This Codex, kept in the Biblioteca Ambrosiana in Milan, contains a number of drawings, most of which can be dated in the period 1480 to 1518. Various themes are touched on, from mathematics to geometry, astronomy, botany, zoology and the military arts. Today it consists of twelve leather-bound volumes, comprising 1,119 supports which gather together pages of different sizes. The name "Codex Atlanticus" derives from the fact that originally all the sheets were contained in a single large-sized volume, rather like an atlas in fact. The Codex Atlanticus was created around the end of the sixteenth century by the sculptor Pompeo Leoni who - in a disastrous operation - dismembered the original Leonardo manuscripts which had came into his possession. Leoni separated all the scientific and technical drawings, today contained in the Codex, from the naturalistic and anatomical ones, many of which are today part of the Royal Windsor collection.

Codex Trivulzianus

The Codex Trivulzianus is held in the Biblioteca Trivulziana at the Castello Sforzesco in Milan and comprises a folder containing 55 sheets (measuring 20.5 x 14 cm), out of the original 62. Besides studies in architecture and religious themes, it contains numerous pages testifying to Leonardo's self-taught efforts to improve his literary education. Most of the pages date from between 1487 and 1490.

Codex 'On the Flight of Birds'

Held in the Biblioteca Reale of Turin, this collection includes 17 pages (measuring 21 x 15 cm) out of the original 18. It deals primarily with the flight of birds, which Leonardo analysed with a very rigorous approach, paying particular attention to the mechanics of flight, as well as to air resistance, winds and currents. The pages can be dated to approximately 1505.

Codex Ashburnham

To be found in the Institute de France, in Paris. Two cardboard-bound paper manuscripts (measuring 24 x 19 cm). Originally part of Codex A, from which they were torn in the nineteenth century. Conventionally identified as number 2037 (former Codex B) and number 2038 (former Codex A). These collections mainly contain pictorial studies (Ash. 2038) and assorted drawings (Ash. 2037), which Leonardo in all likelihood drew between 1489 and 1492.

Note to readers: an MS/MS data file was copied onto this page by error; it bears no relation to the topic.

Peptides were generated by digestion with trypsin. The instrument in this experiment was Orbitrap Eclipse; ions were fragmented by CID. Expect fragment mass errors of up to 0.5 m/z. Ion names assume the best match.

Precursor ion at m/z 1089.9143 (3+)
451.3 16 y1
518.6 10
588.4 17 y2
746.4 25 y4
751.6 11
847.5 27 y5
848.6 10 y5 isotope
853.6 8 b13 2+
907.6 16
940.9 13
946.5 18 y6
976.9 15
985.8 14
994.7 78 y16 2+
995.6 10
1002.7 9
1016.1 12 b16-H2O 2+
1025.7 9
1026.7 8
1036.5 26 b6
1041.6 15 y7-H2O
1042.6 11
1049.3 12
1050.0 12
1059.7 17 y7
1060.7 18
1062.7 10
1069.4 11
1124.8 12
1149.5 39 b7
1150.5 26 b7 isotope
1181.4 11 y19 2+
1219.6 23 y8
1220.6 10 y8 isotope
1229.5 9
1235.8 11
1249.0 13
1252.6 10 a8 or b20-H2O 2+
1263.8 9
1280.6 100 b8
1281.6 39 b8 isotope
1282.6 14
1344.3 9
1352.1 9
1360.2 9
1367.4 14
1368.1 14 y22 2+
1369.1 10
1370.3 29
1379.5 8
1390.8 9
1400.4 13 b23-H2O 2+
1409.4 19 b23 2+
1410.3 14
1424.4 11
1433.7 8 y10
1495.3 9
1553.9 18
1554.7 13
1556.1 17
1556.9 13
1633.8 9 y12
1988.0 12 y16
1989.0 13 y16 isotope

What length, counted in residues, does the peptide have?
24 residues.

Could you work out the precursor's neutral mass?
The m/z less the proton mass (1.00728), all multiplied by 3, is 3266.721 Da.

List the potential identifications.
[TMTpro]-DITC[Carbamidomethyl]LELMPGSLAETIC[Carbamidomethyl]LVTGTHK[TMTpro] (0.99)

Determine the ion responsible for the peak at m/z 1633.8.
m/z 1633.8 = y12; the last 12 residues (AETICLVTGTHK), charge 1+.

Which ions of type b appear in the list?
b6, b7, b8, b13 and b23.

Codices of the Institut de France

These documents are to be found at the Institute de France in Paris, and comprise twelve paper manuscripts, some bound in parchment, others in leather, and others still in cardboard. They are in a variety of sizes, the smallest being Codex M (10 x 7 cm) and the largest Codex C (31 x 22 cm). They are conventionally identified by a letter of the alphabet, from A to M. Various subjects are covered: military art, optics, geometry, the flight of birds, hydraulics. The majority of the pages can be dated, presumably, to the period between 1492 and 1516.

Codex Forster

These manuscripts are in London, at the Victoria and Albert Museum. The paper manuscripts are parchment-bound and are known as: "Forster I" (14 x 10 cm), "Forster II" (10 x 7 cm) and "Forster III" (9 x 7 cm). They include studies on geometry, weights and hydraulic machines which Leonardo carried out in different periods, between 1490 and 1496 for "Forster III", between 1495 and 1497 for "Forster II" and between 1487 and 1490-1505 for "Forster I".

Codex Leicester

former Codex Hammer
This Codex was purchased by Bill Gates in 1994. It is a paper manuscript, bound in leather and comprising 64 sheets measuring 30 x 22 cm, dedicated for the most part to studies in hydraulics and the movement of water; the manuscripts can be dated to the period between 1504 and 1506. Several studies in geology and astronomy are also included.

Windsor folios

These drawings are to be found in Windsor Castle (Royal Collection) and comprise approximately 600 unbound drawings of various sizes. They concern anatomy and geography, horse studies, drawings, caricatures and a series of maps. The drawings belong to different periods in the life of Leonardo, roughly between 1478 and 1518.

The Madrid Codices

These manuscripts are in the National Library of Madrid, where they were rediscovered only in 1966. The two paper manuscripts are bound in red morocco leather. For fast identification purposes, they were named "Madrid I" and "Madrid II". Most of the pages contained in "Madrid I" - 192 sheets (21 x 15 cms. in size) - prevalently concern studies in mechanics and can be dated to between 1490 and 1496, whilst those in "Madrid II" are dedicated to studies in geometry, and date to between 1503 and 1505.